"As bad as our record is, I see plenty of progress and maybe more important plenty of potential in this hockey club," MacTavish said on AM-630. "Certainly no moves imminent and hopefully none for quite some time."

Signing Bryzgalov marks a major move for the Oilers, who have a team save percentage of .879 this season. In his NHL career Bryzgalov has a .913 save percentage.

His history with the city of Edmonton dates to 2006 when he defended then-Anaheim Ducks teammate Chris Pronger for requesting to be traded from the Oilers. Bryzgalov likened it to the "North Pole."

"He may be tried to leave here because here in November months is a minus-32," Bryzgalov said in an interview with The Score. "Could you imagine? It's eight months in a year of snow."

When playing for the Phoenix Coyotes amid rumours of the team moving to Winnipeg, Bryzgalov said he wouldn't like to live there because of a lack of parks and fellow Russians.

Smid, who was sent from Anaheim to Edmonton as part of the Pronger trade, has 11 goals, 54 assists and 391 penalty minutes over 474 games with the Oilers.

"(It was a) difficult trade for me because of the fact that Laddy was such a warrior for the hockey club for so many years here," MacTavish said on AM-630.

He is known as a shutdown defenceman and one of the league's best shot blockers and should help the Flames, who are without captain Mark Giordano (broken ankle) for another five to seven weeks.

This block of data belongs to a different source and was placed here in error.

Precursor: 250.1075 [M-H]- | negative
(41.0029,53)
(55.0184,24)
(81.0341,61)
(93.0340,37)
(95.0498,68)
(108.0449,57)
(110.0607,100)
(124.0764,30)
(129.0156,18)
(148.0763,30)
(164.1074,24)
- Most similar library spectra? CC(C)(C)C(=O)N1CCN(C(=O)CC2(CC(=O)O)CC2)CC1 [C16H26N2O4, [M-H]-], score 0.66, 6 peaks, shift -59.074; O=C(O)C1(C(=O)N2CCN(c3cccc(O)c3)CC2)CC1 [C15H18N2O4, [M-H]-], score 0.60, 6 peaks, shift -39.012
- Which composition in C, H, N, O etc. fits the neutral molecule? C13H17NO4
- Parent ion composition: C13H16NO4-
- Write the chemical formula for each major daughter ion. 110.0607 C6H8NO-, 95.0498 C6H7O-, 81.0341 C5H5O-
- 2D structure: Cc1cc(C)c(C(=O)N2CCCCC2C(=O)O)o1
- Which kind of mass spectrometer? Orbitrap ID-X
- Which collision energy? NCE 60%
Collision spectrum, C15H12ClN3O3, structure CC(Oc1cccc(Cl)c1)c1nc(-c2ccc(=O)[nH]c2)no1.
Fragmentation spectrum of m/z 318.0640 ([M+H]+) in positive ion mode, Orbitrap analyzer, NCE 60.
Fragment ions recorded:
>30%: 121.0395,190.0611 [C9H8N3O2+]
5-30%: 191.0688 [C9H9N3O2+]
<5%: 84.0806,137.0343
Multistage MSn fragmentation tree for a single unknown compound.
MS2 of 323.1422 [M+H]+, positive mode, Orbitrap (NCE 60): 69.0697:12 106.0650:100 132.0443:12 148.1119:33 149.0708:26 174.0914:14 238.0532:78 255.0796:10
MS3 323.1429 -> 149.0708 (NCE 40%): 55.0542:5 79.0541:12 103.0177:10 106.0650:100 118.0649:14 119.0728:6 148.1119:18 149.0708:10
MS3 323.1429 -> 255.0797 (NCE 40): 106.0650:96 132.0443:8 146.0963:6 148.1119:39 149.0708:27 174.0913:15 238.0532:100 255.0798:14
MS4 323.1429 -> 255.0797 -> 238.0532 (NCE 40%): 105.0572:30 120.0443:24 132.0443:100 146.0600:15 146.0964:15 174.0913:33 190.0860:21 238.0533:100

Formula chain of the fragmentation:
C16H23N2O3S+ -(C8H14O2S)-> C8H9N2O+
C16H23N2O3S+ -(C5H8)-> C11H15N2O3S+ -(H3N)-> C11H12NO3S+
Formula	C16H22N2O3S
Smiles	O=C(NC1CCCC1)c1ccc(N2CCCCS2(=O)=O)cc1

"We were looking to try to do something before Gio got hurt. We felt we needed to improve the mix of our six," GM Jay Feaster said in Calgary. "Certainly Giordano's injury makes this a more timely addition. We're happy to be able to do it now."

Roy was selected in the fifth round, 133rd overall, by Edmonton in 2009. He had a stellar junior career with the Cape Breton Screaming Eagles of the QMJHL, but has yet to suit up for an NHL game.

He may get that chance in Calgary. The Flames have struggled for consistency in goal in their first season without Finnish workhorse Miikka Kiprusoff, who retired at the end of last season.

Roy, 22, split last season between Oklahoma City and the ECHL's Stockton Thunder. He had a 2-2 record with a 3.29 GAA and .897 save percentage with the Barons this season.

Horak, 22, has spent the past three seasons with the Flames, registering five goals, 13 assists and 16 penalty minutes in 82 games. He has 20 goals and 21 assists in 86 games with Abbotsford of the AHL.

Horak was originally selected by the New York Rangers in the fifth round, 127th overall in the 2009 draft.

Brossoit, 20, has spent the past four seasons with the Western Hockey League's Edmonton Oil Kings, posting a record of 88-34-13 in 146 career WHL games.

In 2011-12, the native of Port Alberni, B.C., helped lead the Oil Kings to the best record in the WHL, posting a record of 42-13-5, including three shutouts.

He went 16-4-0 in the post-season and was named the playoff MVP as the Oil Kings won the WHL championship and earned a berth in the Memorial Cup Tournament.

Brossoit was originally selected by the Calgary Flames in the sixth round, 164th overall in the 2011 draft. He's in his first professional season.